Somewhere in Pakistan, an earthquake victim is wondering why the people of Illinois – wherever that unbelievably affluent place is – sent his country 256,000 doses of flu vaccine. The poor man wouldn't believe the story if you told him. But sadly it's true.
It all starts with a state government so poor that it is financing state operations with money that was supposed to go to cover pension costs but which is nonetheless comfortable throwing millions of dollars at whatever crisis is in the newspaper headlines at the moment.
A year ago it was a predicted flu epidemic. Because of production problems elsewhere, there was a shortage of flu vaccine in the United States. Gov. Rod Blagojevich – without the approval of the Legislature and against the advice of federal regulators – ordered $2.5 million worth of flu vaccine from Ecosse Hospital Products Ltd. of Great Britain, promising that Illinoisans would not go unprotected against the flu.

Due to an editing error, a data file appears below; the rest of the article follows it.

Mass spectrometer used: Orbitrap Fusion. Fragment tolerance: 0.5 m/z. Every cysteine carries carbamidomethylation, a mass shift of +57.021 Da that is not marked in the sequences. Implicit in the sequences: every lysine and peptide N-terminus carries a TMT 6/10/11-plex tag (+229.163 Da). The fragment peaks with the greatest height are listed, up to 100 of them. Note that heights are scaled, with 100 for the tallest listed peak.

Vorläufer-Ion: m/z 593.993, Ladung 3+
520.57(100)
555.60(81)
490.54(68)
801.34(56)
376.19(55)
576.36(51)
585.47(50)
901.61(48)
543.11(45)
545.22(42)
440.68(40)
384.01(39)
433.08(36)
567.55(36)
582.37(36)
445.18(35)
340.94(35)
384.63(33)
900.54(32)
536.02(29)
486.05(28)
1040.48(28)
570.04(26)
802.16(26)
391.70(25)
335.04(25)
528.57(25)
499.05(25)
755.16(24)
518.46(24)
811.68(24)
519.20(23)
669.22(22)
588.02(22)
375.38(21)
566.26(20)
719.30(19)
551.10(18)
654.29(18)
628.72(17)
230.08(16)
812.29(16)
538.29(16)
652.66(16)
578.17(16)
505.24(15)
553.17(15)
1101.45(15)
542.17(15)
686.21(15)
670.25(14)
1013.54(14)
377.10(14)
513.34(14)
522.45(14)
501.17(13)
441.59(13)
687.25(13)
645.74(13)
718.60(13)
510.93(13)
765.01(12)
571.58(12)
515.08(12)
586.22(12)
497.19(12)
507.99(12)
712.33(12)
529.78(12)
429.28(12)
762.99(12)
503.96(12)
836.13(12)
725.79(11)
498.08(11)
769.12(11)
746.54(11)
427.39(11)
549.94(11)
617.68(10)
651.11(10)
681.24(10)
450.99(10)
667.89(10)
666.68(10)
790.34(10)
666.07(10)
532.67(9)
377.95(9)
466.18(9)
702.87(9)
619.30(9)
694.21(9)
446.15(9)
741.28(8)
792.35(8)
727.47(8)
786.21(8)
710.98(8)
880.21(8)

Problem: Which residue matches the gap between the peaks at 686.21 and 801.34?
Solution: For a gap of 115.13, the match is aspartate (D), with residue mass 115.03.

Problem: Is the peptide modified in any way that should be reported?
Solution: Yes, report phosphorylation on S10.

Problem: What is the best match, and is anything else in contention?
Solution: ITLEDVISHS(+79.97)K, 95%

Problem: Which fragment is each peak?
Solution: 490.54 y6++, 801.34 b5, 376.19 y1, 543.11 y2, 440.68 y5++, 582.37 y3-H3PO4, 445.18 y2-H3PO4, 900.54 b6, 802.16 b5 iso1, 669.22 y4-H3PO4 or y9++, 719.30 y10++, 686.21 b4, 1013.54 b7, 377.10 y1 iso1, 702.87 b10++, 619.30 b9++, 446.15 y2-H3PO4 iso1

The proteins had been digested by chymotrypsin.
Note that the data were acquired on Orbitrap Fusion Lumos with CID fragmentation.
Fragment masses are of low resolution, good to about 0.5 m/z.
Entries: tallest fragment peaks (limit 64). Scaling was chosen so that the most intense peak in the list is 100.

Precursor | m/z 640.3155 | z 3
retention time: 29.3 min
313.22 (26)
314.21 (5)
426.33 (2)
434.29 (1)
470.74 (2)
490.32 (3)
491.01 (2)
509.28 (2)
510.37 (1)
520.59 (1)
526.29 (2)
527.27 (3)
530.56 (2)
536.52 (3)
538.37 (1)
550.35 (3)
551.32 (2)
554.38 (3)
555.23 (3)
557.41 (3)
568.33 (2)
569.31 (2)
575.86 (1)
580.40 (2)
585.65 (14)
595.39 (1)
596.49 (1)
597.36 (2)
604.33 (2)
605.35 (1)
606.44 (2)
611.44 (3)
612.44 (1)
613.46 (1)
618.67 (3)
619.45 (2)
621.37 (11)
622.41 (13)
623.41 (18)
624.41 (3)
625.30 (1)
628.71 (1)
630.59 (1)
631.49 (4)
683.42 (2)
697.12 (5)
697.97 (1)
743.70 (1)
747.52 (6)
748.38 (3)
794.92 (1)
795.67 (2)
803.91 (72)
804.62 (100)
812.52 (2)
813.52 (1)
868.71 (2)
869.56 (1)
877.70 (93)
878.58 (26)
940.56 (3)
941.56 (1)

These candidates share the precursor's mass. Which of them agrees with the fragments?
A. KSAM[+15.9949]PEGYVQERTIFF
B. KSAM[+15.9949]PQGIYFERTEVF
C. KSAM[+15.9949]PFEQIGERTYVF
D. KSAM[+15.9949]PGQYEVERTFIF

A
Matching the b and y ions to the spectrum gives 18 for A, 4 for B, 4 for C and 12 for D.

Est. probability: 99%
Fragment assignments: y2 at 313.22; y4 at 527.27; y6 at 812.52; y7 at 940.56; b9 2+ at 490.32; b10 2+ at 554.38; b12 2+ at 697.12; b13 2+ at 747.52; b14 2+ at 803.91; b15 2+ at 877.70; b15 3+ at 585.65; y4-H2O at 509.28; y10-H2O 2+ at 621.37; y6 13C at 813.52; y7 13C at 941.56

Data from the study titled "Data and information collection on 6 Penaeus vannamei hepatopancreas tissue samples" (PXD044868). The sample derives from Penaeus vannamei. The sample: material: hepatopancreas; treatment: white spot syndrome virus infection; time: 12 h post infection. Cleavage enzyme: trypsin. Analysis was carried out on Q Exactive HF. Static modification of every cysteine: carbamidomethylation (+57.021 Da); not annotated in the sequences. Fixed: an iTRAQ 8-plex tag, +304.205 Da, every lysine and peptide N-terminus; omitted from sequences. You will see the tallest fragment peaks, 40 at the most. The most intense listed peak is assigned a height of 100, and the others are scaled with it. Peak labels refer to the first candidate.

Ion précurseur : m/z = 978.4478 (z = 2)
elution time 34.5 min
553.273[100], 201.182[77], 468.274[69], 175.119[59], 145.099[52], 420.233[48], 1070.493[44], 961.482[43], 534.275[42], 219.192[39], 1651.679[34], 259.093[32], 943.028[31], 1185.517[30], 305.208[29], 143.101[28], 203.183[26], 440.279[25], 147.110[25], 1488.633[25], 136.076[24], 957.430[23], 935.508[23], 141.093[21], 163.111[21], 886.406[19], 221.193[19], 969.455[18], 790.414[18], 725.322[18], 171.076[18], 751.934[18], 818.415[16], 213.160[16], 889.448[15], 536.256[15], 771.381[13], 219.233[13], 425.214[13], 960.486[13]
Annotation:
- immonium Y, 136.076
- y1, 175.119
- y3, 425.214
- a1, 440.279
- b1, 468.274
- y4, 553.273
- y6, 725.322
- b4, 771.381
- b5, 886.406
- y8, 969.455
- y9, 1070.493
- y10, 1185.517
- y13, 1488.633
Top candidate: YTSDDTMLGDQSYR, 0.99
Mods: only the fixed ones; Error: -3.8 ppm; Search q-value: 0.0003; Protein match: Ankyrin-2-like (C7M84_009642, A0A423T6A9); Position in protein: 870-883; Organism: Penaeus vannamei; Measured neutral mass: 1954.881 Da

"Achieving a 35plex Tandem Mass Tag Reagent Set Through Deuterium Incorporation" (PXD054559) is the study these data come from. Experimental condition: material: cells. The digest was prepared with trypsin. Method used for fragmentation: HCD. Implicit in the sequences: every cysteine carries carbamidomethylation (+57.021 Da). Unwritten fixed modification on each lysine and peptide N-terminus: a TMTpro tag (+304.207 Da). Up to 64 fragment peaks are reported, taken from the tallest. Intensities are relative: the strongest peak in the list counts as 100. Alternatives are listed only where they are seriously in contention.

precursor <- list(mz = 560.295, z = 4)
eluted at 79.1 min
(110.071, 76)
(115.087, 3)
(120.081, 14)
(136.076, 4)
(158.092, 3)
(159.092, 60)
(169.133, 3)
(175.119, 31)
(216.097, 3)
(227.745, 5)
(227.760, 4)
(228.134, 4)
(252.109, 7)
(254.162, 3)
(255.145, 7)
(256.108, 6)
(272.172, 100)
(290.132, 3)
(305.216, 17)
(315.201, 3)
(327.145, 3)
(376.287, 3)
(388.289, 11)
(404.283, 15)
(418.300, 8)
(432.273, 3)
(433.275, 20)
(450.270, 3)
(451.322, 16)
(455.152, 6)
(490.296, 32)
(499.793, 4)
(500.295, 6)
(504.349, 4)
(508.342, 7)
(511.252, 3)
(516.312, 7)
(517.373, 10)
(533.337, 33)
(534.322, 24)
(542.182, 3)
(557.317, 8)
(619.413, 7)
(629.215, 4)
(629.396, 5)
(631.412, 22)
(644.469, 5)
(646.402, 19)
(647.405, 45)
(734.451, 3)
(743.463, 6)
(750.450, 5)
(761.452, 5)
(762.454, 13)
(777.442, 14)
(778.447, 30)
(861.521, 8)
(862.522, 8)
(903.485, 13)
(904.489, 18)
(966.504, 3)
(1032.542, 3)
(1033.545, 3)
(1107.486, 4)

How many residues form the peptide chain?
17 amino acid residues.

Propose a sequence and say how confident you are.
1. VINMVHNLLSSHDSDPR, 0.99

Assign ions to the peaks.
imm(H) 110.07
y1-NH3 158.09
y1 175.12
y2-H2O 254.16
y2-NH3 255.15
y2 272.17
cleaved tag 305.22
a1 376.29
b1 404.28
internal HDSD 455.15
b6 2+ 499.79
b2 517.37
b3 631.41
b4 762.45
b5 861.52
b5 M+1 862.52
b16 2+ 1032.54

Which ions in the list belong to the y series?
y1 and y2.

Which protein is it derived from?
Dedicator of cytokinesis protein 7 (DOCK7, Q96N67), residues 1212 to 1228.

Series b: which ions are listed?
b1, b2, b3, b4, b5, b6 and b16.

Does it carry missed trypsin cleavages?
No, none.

But the federal government blocked the importation of the drugs. Illinois survived without a major flu outbreak anyway. But even though the state never put the vaccine to use, it was left with a bill from Ecosse. Dan Hynes, the state comptroller, refused to use taxpayer funds to pay for the drugs so a case is pending at the state court of claims.
The people of Pakistan undoubtedly are grateful to the people of Illinois for their donation of flu vaccine (which, despite the fact that it is past its expiration date, is still effective). And we suspect most of the people of Illinois are glad to help victims of an October earthquake that killed 87,000 people and left millions homeless.
But we're left to imagine what the needy people throughout the world think about those rich Americans whose leaders spend millions for drugs and then don't even use them. They must wonder: do the Americans really have that much money, or do they just lack common sense? Sadly the answers are no and yes.